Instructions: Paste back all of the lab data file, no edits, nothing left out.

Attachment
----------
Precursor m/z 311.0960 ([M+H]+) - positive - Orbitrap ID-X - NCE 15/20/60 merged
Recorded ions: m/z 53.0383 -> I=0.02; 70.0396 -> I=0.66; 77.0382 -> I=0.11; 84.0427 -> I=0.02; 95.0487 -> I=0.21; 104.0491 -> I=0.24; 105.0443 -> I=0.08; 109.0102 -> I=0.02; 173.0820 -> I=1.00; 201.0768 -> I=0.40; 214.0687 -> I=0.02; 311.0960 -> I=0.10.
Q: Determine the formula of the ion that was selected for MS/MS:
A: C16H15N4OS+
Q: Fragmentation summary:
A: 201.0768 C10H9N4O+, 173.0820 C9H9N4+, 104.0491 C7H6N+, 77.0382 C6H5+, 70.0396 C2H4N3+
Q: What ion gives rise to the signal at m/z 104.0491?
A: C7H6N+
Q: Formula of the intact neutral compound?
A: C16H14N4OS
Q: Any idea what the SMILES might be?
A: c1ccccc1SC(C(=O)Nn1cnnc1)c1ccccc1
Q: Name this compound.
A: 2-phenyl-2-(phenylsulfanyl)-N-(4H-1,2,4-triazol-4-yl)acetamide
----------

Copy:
Precursor m/z 311.0960 ([M+H]+) - positive - Orbitrap ID-X - NCE 15/20/60 merged
Recorded ions: m/z 53.0383 -> I=0.02; 70.0396 -> I=0.66; 77.0382 -> I=0.11; 84.0427 -> I=0.02; 95.0487 -> I=0.21; 104.0491 -> I=0.24; 105.0443 -> I=0.08; 109.0102 -> I=0.02; 173.0820 -> I=1.00; 201.0768 -> I=0.40; 214.0687 -> I=0.02; 311.0960 -> I=0.10.
Q: Determine the formula of the ion that was selected for MS/MS:
A: C16H15N4OS+
Q: Fragmentation summary:
A: 201.0768 C10H9N4O+, 173.0820 C9H9N4+, 104.0491 C7H6N+, 77.0382 C6H5+, 70.0396 C2H4N3+
Q: What ion gives rise to the signal at m/z 104.0491?
A: C7H6N+
Q: Formula of the intact neutral compound?
A: C16H14N4OS
Q: Any idea what the SMILES might be?
A: c1ccccc1SC(C(=O)Nn1cnnc1)c1ccccc1
Q: Name this compound.
A: 2-phenyl-2-(phenylsulfanyl)-N-(4H-1,2,4-triazol-4-yl)acetamide